Staying silent on current events that impact your communities may not be an option either. You might be perceived as out of touch, miss an opportunity to make a powerful statement about what you stand for, or leverage this moment for fundraising. What's the right communications approach for your nonprofit?
Here are a few ideas to help your nonprofit make decisions now:
- Brush up on your nonprofit’s guidelines for political activity: You probably already know if your nonprofit is a 501(c)(3) or a 501(c)(4), but now is a great time to remind yourself of the rules and guidelines associated with both, especially some of the limitations of a 501(c)(3) when it comes to politics. They’re a little murky, so read carefully, and consult with knowledgeable staff or lawyers to confirm. Here’s a resource to get the basics.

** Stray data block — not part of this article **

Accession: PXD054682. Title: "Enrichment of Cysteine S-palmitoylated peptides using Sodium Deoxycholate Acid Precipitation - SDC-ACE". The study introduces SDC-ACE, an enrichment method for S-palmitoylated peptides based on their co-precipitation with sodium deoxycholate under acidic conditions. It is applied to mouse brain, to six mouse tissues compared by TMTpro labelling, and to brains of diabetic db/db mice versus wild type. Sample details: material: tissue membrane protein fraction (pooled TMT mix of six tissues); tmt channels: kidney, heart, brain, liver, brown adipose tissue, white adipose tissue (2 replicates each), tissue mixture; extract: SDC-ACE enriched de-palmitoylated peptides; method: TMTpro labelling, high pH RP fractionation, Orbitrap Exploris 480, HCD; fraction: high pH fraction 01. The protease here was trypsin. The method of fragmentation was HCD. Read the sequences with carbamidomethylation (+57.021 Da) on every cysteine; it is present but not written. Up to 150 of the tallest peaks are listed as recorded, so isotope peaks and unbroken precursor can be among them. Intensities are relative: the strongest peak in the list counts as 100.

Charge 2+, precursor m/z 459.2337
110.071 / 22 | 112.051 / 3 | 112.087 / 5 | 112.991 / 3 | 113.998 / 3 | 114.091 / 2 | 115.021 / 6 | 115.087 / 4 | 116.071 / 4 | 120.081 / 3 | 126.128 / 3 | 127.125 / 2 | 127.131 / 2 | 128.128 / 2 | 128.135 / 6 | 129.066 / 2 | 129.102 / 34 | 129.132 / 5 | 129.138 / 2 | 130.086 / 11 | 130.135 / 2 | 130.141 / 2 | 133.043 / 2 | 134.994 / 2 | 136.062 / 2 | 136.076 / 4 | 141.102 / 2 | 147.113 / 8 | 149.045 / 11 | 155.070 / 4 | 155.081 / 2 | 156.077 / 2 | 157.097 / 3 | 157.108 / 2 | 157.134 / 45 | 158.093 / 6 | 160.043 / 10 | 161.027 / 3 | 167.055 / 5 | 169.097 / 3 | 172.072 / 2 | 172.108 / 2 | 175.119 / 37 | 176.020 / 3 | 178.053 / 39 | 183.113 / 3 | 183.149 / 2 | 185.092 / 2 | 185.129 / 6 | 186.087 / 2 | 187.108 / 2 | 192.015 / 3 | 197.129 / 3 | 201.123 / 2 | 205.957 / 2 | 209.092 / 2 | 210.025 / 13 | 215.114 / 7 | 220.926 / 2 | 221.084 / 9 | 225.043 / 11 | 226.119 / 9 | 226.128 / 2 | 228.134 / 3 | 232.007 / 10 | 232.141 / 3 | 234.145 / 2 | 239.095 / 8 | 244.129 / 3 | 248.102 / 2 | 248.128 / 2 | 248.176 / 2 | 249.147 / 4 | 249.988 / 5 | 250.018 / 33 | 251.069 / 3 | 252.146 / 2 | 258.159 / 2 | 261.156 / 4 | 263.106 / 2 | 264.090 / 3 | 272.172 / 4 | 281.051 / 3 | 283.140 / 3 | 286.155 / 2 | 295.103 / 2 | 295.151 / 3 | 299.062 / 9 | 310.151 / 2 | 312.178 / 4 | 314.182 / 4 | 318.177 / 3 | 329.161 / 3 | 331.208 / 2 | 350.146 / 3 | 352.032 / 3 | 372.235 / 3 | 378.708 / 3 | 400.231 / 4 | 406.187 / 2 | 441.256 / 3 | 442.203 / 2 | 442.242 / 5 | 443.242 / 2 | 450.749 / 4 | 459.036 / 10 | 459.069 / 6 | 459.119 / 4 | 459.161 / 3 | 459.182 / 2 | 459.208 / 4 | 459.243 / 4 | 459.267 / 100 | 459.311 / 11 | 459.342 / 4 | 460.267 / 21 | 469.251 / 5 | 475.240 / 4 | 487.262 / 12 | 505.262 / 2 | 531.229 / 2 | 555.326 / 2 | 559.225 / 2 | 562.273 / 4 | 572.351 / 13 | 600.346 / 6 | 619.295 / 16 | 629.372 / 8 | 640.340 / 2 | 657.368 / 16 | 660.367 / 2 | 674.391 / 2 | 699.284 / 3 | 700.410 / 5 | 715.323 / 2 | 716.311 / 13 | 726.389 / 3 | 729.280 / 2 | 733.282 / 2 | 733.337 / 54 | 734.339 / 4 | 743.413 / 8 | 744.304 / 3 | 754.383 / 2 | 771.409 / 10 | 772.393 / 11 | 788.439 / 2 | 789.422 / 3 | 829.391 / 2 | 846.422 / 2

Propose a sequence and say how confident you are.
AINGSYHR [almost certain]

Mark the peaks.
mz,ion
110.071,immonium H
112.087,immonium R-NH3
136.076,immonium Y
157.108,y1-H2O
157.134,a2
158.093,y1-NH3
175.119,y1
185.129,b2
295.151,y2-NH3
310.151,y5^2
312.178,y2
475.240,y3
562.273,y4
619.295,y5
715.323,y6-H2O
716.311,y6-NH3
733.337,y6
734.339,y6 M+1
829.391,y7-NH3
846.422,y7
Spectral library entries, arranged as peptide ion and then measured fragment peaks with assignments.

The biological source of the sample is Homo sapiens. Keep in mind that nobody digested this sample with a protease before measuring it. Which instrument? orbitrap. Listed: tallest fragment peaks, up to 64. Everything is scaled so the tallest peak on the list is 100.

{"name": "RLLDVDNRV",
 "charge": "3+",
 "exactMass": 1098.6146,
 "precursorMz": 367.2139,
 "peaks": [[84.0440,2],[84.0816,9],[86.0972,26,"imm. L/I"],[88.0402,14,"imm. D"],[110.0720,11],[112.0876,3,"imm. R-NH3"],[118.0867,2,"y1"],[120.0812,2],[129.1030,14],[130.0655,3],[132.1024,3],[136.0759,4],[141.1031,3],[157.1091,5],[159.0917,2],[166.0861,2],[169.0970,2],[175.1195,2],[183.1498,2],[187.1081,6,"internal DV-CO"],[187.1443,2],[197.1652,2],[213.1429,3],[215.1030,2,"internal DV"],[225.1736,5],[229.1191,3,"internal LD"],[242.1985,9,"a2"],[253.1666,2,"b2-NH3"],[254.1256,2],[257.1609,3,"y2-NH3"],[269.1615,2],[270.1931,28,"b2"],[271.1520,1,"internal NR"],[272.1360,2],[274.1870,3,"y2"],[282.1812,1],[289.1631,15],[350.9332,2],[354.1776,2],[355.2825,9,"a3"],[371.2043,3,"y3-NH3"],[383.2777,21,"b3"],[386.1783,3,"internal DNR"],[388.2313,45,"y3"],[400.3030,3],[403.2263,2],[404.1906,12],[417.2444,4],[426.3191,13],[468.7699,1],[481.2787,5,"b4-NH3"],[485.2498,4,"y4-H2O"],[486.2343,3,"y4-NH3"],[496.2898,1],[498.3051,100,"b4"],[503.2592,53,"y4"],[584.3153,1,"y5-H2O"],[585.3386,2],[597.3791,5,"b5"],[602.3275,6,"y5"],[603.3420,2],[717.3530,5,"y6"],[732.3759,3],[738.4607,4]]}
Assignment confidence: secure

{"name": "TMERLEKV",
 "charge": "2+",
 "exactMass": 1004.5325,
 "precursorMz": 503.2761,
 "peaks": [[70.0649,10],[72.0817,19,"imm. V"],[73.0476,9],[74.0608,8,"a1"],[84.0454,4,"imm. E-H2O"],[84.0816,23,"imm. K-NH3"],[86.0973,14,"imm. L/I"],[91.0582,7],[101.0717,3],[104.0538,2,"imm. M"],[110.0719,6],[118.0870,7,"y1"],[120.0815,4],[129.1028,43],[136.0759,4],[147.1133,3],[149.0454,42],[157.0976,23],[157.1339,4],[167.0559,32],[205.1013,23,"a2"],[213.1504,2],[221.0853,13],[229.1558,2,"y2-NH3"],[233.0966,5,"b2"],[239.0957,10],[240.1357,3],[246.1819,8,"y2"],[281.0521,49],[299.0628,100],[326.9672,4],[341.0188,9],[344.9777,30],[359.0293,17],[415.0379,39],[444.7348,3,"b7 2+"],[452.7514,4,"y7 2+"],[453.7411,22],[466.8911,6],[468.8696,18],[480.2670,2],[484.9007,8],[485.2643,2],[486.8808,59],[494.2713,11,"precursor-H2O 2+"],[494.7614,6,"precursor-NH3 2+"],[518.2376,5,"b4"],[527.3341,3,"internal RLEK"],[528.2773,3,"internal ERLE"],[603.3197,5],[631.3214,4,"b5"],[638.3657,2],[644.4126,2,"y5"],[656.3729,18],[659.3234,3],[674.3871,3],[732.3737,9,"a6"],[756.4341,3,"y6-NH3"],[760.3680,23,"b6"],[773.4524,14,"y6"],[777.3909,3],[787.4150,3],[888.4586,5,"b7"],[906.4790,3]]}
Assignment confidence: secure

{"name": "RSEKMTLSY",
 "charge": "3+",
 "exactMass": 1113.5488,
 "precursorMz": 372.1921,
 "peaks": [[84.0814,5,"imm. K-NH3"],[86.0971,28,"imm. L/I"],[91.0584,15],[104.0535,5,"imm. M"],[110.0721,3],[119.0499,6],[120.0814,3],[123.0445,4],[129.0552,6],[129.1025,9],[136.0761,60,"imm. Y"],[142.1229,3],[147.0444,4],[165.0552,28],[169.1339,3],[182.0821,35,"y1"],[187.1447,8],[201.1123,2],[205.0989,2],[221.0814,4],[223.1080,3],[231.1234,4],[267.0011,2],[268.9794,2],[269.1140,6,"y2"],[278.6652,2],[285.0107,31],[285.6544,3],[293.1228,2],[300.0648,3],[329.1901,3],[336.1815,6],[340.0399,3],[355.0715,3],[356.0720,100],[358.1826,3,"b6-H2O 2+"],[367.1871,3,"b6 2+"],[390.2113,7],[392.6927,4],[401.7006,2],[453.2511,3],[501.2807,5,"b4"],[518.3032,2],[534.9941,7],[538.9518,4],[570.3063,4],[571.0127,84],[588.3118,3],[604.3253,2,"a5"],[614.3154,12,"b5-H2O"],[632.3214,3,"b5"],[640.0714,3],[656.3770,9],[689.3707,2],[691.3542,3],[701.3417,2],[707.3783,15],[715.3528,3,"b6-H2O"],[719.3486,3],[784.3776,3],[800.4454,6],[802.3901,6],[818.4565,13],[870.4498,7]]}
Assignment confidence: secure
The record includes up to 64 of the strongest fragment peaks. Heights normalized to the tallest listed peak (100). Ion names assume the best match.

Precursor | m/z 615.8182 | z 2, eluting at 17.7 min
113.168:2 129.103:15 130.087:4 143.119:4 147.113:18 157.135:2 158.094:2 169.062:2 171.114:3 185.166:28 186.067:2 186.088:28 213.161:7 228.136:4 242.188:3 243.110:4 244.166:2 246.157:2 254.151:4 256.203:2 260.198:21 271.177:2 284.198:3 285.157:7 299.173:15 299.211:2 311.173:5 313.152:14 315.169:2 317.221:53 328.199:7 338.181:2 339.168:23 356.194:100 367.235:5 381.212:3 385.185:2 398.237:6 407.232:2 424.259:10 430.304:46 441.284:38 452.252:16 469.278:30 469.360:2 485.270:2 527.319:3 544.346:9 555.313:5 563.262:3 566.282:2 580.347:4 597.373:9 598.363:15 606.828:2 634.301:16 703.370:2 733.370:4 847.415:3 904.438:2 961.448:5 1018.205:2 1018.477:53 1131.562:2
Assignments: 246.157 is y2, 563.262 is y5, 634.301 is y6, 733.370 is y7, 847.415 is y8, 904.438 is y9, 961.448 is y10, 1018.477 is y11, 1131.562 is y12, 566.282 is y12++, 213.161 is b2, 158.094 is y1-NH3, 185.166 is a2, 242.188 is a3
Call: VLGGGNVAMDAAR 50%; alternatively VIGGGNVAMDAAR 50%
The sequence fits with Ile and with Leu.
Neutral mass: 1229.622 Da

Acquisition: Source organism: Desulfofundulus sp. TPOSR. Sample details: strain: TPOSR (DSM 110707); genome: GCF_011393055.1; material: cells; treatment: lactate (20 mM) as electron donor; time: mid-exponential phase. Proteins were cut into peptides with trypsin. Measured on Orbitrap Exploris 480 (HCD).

- Get aligned on your stance: Figuring out how your organization responds to the political fire should be a shared decision. Hold a meeting among primary communicators, senior staff, and key board members to discuss your organization’s approach as well as roles and responsibilities.
- Review your key organizational and communications goals: Keep your organization’s primary goals in mind (fundraising? systems change? education? recruitment?), determine how communications support them,and who you need to engage most to reach those goals. Have these priorities shifted as a result of this election? Was advocacy more of a secondary goal that’s now more primary? How do the results of this election influence your ability to reach these goals?
- Consider your audience's point of view: Who are your audiences and what are their political views? Is your list made up of bleeding heart liberals? A mix of people from across the ideological spectrum? Craft your messages and actions with your audience's values and perspectives in mind.